§ Mr. Ellis Smith
asked the Minister of Fuel and Power if he is aware that the regional officer at Birmingham makes no allowances for the special licences granted by the local fuel overseers in the North Staffordshire area; that the allocation granted is taken from other consumers, which means that their supply is reduced from the amounts received in other areas; is this in accordance with his instructions; and is the average coal allowed as much as in other areas
§ Mr. Shinwell
In North Staffordshire, as in other areas, the division of the coal allocation among merchants is made with due regard to the quantities of extra coal licensed by local fuel overseers to meet special needs as indicated by the amount of licensing in previous periods. Since, however, the total supplies available have been insufficient to provide the full permitted quantities for all households in addition to the licensed extra supplies, the deliveries to ordinary consumers have had to be reduced in order to meet the requirements of premises having special needs. This has been general throughout the country.344W
§ Mr. Shinwell
The reduction in disposals of house coal during the calendar year 1946 was due partly to low production in the early months of 1946, and partly to the restrictions on disposals in the summer of 1946 which resulted in heavier stocking by merchants against the needs of the present winter. Out of the total reduction of 25,000 tons a week, 5,300 tons a week was in the East and West Ridings of Yorkshire.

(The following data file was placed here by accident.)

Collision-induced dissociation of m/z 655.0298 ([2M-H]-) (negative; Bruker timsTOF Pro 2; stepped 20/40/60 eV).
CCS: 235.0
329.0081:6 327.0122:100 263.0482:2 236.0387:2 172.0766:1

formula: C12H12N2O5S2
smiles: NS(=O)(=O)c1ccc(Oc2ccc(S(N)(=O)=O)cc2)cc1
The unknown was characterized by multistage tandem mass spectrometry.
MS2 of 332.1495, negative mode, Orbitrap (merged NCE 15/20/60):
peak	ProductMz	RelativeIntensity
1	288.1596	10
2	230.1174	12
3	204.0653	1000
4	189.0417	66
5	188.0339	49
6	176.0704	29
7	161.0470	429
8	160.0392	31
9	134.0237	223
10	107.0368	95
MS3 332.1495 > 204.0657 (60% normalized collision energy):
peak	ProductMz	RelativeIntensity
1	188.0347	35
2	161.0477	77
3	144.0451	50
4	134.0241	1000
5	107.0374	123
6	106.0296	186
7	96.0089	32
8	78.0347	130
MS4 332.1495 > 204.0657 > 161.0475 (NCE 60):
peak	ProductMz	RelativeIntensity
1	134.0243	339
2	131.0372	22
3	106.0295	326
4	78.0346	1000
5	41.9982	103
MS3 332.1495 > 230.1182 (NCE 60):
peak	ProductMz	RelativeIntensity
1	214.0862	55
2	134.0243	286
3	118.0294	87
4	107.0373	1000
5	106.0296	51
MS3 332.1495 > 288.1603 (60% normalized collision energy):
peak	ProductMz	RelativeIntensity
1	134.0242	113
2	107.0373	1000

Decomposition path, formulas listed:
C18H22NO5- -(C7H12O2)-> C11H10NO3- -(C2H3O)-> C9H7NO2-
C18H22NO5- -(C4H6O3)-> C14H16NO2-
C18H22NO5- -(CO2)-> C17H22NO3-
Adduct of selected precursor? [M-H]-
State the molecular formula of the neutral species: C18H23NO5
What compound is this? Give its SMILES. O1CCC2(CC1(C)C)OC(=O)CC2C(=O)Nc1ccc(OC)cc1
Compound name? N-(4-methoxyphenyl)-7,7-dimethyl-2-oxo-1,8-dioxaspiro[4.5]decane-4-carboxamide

§ Mr. Sharp
asked the Minister of Fuel and Power to what extent additional coal is allocated to coal merchants with an exceptionally large number of domestic consumers relying on coal for cooking; and what additional allocation is made in the West Riding of Yorkshire to merchants who have upwards of 40 per cent. of such customers entitled to receive additional coal.
§ Mr. Shinwell
In making coal allocations between regions on the basis of the supplies expected to be available in each period, allowance is made for the proportion of premises in each region needing extra supplies because of their dependence on coal for cooking or for other reasons; and the same principle is adopted by the house coal officers in dividing up the regional allocations between depots and between individual merchants. In the West Riding of Yorkshire full account is taken in each merchant's allocation for the additional quantities licensed by the local fuel overseer in the previous restriction year and a merchant can ask for adjustment if there has been since then a substantial change in his position. Supplies coming forward from the pits have not been sufficient to meet in full both the permitted quantities and the lincensed additions, and merchants have, therefore, been instructed that they should meet these demands in the same proportion.